|Publication number||US5131471 A|
|Application number||US 07/633,582|
|Publication date||21 Jul 1992|
|Filing date||21 Dec 1990|
|Priority date||16 Aug 1989|
|Publication number||07633582, 633582, US 5131471 A, US 5131471A, US-A-5131471, US5131471 A, US5131471A|
|Inventors||John H. Duerksen, Donald J. Anderson, Doug J. McCallum, Mark Petrick|
|Original Assignee||Chevron Research And Technology Company|
|Export Citation||BiBTeX, EndNote, RefMan|
|Patent Citations (17), Referenced by (25), Classifications (11), Legal Events (6)|
|External Links: USPTO, USPTO Assignment, Espacenet|
This is a continuation-in-part of prior co-pending application Ser. No. 394,687, filed Aug. 16, 1989 now U.S. Pat. No. 5,014,787 and co-pending application Ser. No. 555,327, filed Jul. 9, 1990, now abandoned.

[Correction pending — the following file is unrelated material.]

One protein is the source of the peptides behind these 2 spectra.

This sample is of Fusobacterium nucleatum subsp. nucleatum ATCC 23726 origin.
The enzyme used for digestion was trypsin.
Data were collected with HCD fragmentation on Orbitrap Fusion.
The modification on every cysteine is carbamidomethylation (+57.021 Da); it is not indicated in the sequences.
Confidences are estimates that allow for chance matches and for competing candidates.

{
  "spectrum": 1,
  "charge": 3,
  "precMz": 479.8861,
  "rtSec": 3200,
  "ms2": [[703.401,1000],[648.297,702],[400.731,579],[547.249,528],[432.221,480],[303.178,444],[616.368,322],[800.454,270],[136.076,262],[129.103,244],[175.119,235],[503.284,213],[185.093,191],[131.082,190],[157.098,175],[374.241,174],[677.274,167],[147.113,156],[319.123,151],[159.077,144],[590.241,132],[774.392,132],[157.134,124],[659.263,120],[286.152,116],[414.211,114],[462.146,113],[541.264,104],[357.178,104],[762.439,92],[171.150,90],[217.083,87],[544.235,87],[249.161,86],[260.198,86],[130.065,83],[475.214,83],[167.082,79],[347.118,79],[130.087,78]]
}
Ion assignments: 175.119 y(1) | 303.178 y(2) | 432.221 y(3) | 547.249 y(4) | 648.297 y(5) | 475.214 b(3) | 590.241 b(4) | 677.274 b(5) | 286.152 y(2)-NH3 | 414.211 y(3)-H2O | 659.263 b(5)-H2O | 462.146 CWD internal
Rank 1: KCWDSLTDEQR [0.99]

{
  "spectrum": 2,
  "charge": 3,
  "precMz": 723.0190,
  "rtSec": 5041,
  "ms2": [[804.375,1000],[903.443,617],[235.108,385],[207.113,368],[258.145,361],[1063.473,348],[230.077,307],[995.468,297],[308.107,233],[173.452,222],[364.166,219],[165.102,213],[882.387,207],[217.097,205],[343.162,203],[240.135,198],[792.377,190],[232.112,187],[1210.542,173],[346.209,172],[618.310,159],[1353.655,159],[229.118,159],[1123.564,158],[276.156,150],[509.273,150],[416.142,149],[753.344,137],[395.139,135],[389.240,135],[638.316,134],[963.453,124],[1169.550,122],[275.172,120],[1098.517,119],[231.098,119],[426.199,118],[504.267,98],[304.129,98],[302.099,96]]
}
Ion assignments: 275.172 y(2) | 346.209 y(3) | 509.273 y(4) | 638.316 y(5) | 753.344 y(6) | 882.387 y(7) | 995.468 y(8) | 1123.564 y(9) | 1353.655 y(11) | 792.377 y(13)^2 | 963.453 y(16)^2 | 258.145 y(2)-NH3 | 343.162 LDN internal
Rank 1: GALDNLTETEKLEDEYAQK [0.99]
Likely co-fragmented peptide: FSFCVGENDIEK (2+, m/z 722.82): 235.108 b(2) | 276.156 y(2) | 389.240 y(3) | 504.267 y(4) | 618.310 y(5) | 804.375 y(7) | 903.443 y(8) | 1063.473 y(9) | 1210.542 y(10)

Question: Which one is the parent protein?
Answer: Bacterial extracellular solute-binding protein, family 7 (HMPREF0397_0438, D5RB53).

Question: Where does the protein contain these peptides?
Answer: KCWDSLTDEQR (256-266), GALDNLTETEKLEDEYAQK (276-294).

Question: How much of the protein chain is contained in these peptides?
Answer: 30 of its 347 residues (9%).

This invention relates generally to the production of viscous hydrocarbons from subterranean hydrocarbon-containing formations. Deposits of highly viscous crude petroleum represent a major future resource in the United States in California and Utah, where estimated remaining in-place reserves of viscous or heavy oil are approximately 200 million barrels. Overwhelmingly, the largest deposits in the world are located in Alberta Province Canada, where the in-place reserves approach 1,000 billion barrels from depths of about 2,000 feet to surface outcroppings and at viscosities of up to 1 million c.p. at reservoir temperature. Until recently, the only method of commercially recovering such reserves was through surface mining at the outcrop locations. It has been estimated that more than 90% of the total reserves are not recoverable through surface mining operations. Various attempts at alternative, in-situ methods, have been made, all of which have used a form of thermal steam injection. Most pilot projects have established some form of communication within the formation between the injection well and the production well. Controlled communication between the injector and producer wells is critical to the overall success of the recovery process because in the absence of control, injected steam will tend to override the oil-bearing formation in an effort to reach the lower pressure area in the vicinity of the production well. The result of steam override or breakthrough in the formation is the inability to heat the bulk of the oil within the formation, thereby leaving it in place. Well-to-well communication has been established in some instances by inducing a pancake fracture. However, often problems arise from the healing of the fracture, both from formation forces and the cooling of mobilized oil as it flows through a fracture towards the producer. At shallower depths, hydraulic fracturing is not viable due to lack of sufficient overburden. Even in the case where some amount of controlled communication is established, the production response is often unacceptably slow.